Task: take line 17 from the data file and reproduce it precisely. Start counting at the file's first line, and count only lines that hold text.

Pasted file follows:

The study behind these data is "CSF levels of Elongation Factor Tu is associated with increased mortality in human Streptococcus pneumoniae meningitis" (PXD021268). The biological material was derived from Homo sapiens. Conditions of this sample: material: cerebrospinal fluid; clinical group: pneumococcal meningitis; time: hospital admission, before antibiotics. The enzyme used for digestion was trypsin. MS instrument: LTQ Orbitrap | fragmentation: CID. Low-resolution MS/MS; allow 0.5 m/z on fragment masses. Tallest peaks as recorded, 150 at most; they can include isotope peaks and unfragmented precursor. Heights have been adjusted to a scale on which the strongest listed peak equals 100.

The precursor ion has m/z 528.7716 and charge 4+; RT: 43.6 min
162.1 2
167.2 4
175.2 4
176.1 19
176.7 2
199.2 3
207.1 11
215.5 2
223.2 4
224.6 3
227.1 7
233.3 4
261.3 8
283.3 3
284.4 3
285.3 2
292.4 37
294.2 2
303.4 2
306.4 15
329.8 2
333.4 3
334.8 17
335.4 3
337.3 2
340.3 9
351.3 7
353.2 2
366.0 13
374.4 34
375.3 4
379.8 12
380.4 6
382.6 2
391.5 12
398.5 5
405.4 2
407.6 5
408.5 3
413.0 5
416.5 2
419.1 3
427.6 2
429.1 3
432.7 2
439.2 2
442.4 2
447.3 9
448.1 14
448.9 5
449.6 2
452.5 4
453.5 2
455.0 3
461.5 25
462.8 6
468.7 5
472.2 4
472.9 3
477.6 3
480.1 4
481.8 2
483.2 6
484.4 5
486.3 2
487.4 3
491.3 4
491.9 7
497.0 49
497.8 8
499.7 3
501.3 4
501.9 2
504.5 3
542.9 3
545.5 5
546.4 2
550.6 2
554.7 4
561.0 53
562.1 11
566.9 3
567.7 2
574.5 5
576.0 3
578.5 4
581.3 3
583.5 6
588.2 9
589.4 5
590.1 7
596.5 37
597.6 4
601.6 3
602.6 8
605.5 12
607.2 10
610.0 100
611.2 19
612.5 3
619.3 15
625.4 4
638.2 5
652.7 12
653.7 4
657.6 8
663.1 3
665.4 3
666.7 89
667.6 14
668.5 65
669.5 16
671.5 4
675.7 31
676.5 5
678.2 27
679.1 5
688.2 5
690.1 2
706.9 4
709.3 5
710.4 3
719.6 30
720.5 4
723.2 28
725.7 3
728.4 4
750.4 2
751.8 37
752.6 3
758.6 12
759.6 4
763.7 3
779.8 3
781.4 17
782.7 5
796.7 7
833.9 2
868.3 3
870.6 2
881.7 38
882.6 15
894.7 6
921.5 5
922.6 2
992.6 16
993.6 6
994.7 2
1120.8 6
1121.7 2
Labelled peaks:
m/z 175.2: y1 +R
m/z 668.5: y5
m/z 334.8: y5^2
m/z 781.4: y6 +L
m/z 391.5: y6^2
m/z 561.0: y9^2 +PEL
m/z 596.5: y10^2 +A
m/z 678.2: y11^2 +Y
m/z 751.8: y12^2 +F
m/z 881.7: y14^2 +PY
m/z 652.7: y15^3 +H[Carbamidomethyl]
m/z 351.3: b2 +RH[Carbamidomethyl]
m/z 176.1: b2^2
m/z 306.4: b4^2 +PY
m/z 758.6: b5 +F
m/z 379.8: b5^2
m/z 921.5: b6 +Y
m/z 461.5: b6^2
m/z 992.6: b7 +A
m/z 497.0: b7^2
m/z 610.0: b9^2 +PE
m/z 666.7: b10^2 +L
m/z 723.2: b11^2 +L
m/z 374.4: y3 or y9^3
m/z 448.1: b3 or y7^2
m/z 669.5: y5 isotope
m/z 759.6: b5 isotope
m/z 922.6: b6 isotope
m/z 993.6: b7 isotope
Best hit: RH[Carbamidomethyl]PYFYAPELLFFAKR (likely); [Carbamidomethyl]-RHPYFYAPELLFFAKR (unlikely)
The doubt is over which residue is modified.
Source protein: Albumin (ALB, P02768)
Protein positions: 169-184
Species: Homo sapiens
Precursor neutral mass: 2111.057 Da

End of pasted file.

284.4 3